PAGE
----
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Transculturality in the Eastern Mediterranean in the Hellenistic Period (323 – 30 BCE)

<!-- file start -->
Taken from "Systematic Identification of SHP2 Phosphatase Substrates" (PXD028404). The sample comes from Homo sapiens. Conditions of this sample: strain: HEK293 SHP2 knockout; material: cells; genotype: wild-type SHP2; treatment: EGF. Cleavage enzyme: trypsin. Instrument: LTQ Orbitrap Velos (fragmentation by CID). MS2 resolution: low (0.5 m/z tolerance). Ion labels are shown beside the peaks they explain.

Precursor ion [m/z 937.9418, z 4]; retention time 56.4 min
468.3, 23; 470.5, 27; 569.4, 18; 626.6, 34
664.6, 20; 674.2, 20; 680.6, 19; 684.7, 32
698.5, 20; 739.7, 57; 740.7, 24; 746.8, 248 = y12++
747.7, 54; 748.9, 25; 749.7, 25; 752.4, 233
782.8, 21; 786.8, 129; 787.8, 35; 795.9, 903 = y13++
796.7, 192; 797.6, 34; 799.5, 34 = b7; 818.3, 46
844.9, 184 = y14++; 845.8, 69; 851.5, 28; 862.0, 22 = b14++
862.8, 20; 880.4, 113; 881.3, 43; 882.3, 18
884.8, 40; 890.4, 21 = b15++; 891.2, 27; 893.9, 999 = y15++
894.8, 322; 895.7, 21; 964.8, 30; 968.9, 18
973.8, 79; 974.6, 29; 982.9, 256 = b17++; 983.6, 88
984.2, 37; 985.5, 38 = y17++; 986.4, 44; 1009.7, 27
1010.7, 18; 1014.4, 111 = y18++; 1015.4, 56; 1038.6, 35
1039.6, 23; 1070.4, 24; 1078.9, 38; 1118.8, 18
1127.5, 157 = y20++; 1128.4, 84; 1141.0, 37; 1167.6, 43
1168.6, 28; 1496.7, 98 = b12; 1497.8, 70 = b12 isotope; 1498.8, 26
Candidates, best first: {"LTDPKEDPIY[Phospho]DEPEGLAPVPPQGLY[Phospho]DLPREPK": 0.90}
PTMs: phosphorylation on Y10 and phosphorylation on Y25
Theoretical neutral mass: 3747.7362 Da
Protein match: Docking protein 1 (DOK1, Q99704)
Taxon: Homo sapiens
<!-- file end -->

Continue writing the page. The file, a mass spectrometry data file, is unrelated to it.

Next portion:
The expansion of the Macedonian reign under Alexander the Great and the assumption of power of the Greco-Macedonian elite throughout much of the Near and Middle East led to encounters of fundamental and long-lasting importance for the political and cultural re-ordering of this geographical area, consisting of different ethnic groups and political formations. Yet, attempts to describe those asymmetrical relations with terms such as “Hellenization” or “acculturation” insinuate, whether intentionally or not, a unidirectional flow of power and an influence from the core (Greece) to the periphery (West Asia), with all cultural and political transformations emanating from a central authority. Thus, a large-scale cultural homogenization is often expected to be the outcome of these political processes. As a consequence of this line of thought the subject populations are conceived as entirely passive, a perspective, which has met with growing resistance in post-colonial critiques of traditional imperial histories and archaeologies. Instead of attempting to trace a one-way flow of influence or to monitor the selection of elements drawn from the ‘dominant’ culture, it is necessary to conceive this particular intercultural encounter as one affecting the social imaginaries and practices of all parties involved. This enables a deeper appreciation of the Hellenistic world as a particularly striking example for multi-directional cultural flows blurring the borders of what we call Europe and Asia.